Arizona Together v. Brewer – 1/12/2007

January 18, 2007

Arizona Supreme Court Refines “Separate Amendment” Test for Proposed Constitutional Amendments and Finds Proposition 107 (Defining Marriage) Would Constitute a Single Amendment.

Proposition 107 (“Prop. 107”), which was rejected by Arizona voters in November 2006, had proposed to define marriage as a union between one man and one woman and to prohibit granting legal status similar to marriage to any unmarried persons. Opponents of the measure had sought to keep Prop. 107 off the ballot on the ground that it violated the “separate amendment” rule of Article 21, Section 1 of the Arizona Constitution. The superior court rejected that challenge, and the Arizona Supreme Court on August 31, 2006, affirmed the judgment of the superior court. This opinion by the Supreme Court explained the bases for that decision.

The Court held that the separate components of Prop. 107 did not constitute separate constitutional amendments because, under the “common purpose or principle” test first articulated by Kerby v. Luhrs, 44 Ariz. 208, 36 P.2d 549 (1934), the separate provisions were topically related and sufficiently interrelated that they logically should “stand or fall as a whole.” The Court abandoned the inquiry from previous cases asking whether a voter supporting part of the proposition would reasonably be expected to support the other parts. That inquiry, the Court concluded, “has shed little light” on whether a common purpose or principle sufficiently unites separate parts of a proposed amendment. The Court rejected as contrary to precedent and constitutional history an argument that the “separate amendment” rule should be viewed, not as substantive, but as merely a procedural rule to guide the preparation of ballots for constitutional amendments.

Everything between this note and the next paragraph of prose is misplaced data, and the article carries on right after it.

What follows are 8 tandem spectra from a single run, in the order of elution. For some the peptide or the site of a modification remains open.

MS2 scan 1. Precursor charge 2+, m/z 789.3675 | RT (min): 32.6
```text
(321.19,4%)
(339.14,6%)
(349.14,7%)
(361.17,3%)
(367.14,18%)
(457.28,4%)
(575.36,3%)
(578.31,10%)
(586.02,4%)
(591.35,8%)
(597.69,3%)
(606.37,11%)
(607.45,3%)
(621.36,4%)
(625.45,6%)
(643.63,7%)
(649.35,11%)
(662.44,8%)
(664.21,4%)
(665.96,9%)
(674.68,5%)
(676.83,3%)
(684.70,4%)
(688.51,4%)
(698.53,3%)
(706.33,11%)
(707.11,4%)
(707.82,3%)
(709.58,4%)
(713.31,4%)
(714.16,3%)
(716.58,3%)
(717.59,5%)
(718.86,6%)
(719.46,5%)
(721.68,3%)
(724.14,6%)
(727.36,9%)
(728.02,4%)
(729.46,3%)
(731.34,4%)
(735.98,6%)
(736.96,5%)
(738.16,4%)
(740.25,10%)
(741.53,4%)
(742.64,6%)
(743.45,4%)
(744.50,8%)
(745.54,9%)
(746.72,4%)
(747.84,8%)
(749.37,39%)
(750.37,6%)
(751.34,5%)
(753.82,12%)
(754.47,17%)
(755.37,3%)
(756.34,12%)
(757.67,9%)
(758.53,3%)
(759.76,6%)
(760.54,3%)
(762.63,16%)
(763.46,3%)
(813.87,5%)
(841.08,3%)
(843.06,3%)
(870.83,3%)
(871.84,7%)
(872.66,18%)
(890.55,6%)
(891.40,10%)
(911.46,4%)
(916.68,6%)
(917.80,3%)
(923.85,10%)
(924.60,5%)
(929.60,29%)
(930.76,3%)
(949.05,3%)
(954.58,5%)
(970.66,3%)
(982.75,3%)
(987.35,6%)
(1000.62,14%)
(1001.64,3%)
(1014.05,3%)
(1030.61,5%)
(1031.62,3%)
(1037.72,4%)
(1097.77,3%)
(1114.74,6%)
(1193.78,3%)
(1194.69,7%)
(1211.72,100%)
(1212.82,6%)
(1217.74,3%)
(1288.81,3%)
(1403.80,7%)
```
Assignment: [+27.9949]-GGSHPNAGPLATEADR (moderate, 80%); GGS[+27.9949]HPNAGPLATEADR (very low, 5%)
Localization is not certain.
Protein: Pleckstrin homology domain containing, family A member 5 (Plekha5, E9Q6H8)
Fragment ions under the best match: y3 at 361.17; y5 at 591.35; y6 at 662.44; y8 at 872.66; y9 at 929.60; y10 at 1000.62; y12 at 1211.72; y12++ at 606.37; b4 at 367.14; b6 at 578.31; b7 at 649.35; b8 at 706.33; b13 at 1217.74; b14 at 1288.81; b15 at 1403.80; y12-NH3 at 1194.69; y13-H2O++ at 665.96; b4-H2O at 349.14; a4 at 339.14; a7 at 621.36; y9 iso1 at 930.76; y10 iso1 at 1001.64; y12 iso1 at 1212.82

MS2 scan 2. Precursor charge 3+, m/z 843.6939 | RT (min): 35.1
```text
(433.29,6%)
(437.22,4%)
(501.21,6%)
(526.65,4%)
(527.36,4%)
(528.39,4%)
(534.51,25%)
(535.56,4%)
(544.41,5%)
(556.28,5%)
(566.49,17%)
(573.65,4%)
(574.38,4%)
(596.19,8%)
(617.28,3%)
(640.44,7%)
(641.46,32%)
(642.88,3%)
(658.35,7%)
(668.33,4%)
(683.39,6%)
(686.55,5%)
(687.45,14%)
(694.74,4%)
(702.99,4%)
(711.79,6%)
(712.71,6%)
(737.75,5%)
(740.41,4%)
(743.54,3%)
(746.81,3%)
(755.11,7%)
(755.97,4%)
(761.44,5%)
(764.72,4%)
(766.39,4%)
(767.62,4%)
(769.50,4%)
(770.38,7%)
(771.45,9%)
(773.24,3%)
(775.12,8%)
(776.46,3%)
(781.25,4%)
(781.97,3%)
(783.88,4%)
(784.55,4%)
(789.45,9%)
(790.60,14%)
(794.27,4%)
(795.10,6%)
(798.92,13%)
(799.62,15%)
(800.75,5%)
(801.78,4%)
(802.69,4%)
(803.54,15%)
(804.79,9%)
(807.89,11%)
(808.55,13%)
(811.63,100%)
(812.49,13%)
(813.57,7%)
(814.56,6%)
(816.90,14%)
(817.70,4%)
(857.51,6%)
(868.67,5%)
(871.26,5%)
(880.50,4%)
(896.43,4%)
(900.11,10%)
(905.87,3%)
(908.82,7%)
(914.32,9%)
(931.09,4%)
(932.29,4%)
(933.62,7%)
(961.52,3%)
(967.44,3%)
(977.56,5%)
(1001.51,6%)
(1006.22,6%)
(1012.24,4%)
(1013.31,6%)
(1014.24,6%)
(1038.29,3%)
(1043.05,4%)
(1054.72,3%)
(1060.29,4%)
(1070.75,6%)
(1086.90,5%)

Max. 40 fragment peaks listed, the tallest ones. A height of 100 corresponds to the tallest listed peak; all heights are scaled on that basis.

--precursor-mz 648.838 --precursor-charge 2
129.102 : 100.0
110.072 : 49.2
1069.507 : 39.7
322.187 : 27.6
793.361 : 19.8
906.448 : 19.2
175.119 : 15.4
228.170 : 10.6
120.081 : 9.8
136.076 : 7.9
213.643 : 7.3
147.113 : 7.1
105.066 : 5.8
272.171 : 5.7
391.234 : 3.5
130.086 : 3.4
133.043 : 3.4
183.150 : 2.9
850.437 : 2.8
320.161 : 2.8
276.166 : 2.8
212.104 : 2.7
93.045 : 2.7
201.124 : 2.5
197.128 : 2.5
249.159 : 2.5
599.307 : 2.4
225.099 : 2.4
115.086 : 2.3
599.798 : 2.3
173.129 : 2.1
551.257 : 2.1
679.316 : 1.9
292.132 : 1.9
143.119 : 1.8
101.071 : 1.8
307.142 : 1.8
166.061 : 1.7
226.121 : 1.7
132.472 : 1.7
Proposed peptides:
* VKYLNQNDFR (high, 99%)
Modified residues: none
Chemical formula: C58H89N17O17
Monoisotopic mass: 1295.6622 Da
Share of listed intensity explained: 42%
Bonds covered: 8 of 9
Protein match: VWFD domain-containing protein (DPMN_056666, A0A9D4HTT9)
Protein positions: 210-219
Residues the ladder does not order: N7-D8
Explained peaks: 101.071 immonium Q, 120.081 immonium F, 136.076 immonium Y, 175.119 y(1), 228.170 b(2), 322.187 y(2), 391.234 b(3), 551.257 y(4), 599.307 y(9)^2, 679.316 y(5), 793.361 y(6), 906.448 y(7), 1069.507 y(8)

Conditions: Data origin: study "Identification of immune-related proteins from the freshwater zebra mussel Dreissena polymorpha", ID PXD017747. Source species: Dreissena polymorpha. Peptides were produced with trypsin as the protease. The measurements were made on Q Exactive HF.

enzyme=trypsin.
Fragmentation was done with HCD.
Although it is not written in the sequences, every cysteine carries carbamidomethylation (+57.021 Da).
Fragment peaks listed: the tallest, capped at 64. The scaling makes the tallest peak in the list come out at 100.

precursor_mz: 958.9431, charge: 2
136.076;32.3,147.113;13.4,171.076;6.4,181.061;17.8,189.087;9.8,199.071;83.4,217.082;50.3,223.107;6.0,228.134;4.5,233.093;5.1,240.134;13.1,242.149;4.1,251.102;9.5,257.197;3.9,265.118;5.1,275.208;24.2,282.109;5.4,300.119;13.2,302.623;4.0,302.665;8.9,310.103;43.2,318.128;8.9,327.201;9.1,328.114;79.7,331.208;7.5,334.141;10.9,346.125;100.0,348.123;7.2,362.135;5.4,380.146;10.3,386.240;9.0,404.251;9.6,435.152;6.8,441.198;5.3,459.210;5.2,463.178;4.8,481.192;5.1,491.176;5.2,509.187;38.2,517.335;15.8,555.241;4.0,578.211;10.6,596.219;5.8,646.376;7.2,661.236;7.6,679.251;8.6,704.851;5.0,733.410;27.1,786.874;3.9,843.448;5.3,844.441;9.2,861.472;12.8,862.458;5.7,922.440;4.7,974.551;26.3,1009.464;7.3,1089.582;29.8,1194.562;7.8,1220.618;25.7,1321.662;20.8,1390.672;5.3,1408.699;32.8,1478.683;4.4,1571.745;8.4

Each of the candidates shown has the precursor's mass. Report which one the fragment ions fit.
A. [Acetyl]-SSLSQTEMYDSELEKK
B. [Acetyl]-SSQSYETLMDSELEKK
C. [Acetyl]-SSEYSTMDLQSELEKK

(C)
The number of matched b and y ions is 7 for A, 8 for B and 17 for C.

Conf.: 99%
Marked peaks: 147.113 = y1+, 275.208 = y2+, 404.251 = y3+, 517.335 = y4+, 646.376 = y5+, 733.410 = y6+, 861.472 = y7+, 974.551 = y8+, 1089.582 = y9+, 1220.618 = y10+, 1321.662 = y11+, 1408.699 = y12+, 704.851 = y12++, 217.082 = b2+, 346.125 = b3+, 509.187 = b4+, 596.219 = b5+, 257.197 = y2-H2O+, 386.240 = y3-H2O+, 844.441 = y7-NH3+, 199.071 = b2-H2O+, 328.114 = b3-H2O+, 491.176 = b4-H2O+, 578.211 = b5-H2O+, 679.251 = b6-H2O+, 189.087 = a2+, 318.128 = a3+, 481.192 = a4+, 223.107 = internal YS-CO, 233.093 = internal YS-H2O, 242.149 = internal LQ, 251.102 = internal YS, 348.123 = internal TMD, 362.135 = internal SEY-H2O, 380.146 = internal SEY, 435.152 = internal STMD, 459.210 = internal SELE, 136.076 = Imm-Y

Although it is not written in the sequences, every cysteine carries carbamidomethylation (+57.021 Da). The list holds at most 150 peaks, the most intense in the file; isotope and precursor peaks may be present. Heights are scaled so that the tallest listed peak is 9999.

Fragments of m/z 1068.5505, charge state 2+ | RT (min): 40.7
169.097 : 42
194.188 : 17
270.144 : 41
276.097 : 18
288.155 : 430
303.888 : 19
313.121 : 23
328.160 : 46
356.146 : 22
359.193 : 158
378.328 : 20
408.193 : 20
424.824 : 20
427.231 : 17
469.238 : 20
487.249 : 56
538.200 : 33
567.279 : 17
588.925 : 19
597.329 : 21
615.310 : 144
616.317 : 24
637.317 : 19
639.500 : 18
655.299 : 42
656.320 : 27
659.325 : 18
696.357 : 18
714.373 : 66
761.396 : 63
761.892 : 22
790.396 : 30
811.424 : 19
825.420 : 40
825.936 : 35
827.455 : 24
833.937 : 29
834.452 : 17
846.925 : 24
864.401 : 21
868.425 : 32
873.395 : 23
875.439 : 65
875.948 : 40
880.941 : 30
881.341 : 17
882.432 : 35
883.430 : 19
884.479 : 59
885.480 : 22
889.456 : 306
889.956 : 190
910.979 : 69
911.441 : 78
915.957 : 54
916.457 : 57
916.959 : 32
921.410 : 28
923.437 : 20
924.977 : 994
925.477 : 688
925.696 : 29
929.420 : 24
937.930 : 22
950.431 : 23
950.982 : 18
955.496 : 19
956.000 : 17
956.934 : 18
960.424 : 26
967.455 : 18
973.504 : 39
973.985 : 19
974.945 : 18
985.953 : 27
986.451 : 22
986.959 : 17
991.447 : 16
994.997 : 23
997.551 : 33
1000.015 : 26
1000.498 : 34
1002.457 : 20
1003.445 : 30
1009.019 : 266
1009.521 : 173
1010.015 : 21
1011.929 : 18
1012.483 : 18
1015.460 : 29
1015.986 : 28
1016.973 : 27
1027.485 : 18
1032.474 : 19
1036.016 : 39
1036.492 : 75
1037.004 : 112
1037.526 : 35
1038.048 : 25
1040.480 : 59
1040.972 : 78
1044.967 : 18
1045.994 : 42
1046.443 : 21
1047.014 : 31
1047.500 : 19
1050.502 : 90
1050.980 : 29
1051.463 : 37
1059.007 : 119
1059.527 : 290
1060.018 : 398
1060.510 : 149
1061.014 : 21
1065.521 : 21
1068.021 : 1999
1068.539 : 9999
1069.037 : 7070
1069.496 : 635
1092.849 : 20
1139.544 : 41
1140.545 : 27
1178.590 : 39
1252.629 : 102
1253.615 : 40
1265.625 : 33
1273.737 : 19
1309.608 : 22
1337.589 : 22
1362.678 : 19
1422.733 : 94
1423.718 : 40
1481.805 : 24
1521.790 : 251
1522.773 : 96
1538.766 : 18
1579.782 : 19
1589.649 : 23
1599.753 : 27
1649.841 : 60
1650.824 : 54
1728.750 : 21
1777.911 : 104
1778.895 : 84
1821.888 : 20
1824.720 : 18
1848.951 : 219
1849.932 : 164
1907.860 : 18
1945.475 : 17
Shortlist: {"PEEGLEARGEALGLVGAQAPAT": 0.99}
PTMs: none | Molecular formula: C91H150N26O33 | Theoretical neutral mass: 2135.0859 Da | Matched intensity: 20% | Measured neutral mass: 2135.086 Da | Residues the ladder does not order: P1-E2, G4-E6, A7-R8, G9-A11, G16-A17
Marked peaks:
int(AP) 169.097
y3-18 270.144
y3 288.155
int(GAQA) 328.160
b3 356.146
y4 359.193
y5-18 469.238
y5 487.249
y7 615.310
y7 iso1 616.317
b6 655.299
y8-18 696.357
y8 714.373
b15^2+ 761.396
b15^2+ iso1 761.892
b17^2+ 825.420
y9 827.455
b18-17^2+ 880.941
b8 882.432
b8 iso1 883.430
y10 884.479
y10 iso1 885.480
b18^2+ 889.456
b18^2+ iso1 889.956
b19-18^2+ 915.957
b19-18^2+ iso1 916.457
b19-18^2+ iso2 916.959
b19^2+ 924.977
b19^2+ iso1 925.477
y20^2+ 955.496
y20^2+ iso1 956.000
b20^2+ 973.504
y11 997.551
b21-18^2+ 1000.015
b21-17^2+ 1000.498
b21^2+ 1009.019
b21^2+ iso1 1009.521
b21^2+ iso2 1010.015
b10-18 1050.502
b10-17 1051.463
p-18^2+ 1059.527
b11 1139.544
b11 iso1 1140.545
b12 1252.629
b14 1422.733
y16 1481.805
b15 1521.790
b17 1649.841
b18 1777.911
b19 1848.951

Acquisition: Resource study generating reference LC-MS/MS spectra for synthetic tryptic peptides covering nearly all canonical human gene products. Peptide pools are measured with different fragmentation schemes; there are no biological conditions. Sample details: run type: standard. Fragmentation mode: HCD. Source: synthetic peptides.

Chief Justice McGregor wrote the opinion for the unanimous Court; Justice Hurwitz separately concurred.